Evolution of X chromosome inactivation escape in mammals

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EVOLUTION OF X CHROMOSOME INACTIVATION ESCAPE IN MAMMALS Andrea Jane Slavney Ph. D. Cornell University 2018 In eutherian mammals, dosage compensation between XX females and XY males occurs in part through X chromosome inactivation (XCI) of one X homolog per cell in females. XCI was previously assumed to be complete across the X-specific regions of X chromosomes, but recently genes outside the pseudoautosomal regions (PARs) have been observed to exhibit low but significant expression from the inactive X in several species. These genes are termed XCI “escapers”. XCI escape introduces gene expression variation between females and males and inflates variation among females. However, it remains unclear whether XCI escape is generally a “bug” in the XCI system – that is, merely a consequence of inefficient XCI – or a “feature” required for normal biological function. By comparing XCI profiles across mammals, we can gain insight into the evolutionary history of XC and XCI escape, with the hope that this will improve our understanding of their mechanisms and functions. Here, I describe three analyses motivated by these goals. First, we expanded upon earlier findings to show that human XCI escapers exhibit a greater degree of strong purifying selection, as well as higher and broader gene expression than inactivated genes in both sexes. These results suggest a role for gene expression patterns in determining XCI status after divergence from the Y chromosome. Next, we generated a novel XCI profile for the domestic dog from single cell RNA-seq from two female F1 crossbreed dogs. Cell-level gene expression data was used to classify X genes as showing either monoallelic or bialleleic expression in multiple cells. Using this method, we identified 45 putative XCI escapers and 98 putative X-inactivated genes. Lastly, we performed a comparative analysis of XCI profiles across human, mouse, dog, and opossum 1:1 X orthologs. This analysis revealed that XCI escape is highly lineage-specific. Despite this, XCI escapers in these species overlap highly in their Gene Ontology biological process annotations. XCI escapers also appear to be under greater evolutionary constraint than inactivated genes within most species, though the magnitude varies. Overall, our findings suggest that the forces driving XCI escape evolution vary extensively across genes within and between species.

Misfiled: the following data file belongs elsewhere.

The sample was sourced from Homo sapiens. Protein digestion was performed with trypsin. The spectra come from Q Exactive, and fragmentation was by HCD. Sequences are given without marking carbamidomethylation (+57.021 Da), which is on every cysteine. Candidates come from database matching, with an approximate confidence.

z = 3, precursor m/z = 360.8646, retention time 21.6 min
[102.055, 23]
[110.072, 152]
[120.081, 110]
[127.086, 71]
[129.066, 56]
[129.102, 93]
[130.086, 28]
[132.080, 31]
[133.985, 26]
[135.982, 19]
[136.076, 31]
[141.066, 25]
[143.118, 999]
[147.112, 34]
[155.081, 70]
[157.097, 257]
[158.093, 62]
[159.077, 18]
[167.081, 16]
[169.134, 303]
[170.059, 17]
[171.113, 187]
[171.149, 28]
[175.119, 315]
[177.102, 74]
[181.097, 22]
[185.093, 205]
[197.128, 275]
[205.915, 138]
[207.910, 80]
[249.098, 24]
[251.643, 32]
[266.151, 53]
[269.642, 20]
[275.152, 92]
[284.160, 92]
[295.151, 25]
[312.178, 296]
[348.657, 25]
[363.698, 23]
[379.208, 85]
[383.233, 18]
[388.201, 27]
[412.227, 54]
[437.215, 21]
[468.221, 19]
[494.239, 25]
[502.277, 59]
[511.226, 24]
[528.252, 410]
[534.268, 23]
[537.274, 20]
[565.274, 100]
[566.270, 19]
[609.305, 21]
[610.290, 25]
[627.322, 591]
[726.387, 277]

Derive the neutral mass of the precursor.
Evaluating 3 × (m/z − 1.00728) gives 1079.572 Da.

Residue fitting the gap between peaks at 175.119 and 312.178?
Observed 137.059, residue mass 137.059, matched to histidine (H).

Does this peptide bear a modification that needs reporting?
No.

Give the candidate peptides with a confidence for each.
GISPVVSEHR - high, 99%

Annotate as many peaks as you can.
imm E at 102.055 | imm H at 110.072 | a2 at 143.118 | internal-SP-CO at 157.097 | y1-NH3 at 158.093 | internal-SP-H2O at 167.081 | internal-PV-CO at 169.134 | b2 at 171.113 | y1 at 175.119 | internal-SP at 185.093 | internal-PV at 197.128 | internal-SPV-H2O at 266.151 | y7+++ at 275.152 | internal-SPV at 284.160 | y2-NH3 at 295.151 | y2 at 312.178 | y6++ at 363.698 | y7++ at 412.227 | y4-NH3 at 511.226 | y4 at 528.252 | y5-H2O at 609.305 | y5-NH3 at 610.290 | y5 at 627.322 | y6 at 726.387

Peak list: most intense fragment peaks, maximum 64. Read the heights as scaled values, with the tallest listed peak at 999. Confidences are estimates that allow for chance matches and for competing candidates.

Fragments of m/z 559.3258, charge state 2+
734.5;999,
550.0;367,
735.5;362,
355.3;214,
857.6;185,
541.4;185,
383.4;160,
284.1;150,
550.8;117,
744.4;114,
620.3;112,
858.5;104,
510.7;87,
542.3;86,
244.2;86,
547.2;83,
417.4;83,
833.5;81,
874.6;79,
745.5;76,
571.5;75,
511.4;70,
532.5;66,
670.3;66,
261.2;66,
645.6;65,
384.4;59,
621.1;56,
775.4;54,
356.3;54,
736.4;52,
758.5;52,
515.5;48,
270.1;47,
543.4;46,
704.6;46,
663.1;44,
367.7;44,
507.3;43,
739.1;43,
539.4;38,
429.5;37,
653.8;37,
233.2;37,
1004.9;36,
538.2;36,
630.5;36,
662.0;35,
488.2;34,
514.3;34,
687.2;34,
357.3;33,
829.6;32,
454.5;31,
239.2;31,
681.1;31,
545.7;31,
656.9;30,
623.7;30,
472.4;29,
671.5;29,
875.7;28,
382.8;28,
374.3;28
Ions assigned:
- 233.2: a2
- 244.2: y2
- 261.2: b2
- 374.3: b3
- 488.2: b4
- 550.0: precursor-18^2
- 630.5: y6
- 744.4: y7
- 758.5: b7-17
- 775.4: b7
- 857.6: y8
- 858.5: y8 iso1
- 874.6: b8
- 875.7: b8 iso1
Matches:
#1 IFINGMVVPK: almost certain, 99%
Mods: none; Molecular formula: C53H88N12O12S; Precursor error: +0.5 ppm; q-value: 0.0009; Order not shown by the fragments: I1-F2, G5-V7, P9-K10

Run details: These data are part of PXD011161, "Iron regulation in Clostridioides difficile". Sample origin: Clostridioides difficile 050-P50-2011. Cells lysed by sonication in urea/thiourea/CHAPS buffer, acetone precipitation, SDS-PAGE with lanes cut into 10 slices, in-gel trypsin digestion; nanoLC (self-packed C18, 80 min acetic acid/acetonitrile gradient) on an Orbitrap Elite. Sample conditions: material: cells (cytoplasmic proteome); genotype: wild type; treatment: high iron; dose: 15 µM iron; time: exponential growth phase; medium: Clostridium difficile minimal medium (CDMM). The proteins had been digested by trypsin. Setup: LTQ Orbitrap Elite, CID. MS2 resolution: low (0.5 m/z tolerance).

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Supplemental file(s) description: Supplementary files for chapter 3, Supplementary files for chapter 1, Supplementary files for chapter 2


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Evolutionary Genetics; Mammalian Evolution; Single cell RNAseq; X chromosome inactivation; X chromosome inactivation escape; Genetics; evolution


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Union Local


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Clark, Andrew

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Aquadro, Charles F.
Danko, Charles G.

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Genetics and Development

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Ph. D., Genetics and Development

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Doctor of Philosophy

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Government Document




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dissertation or thesis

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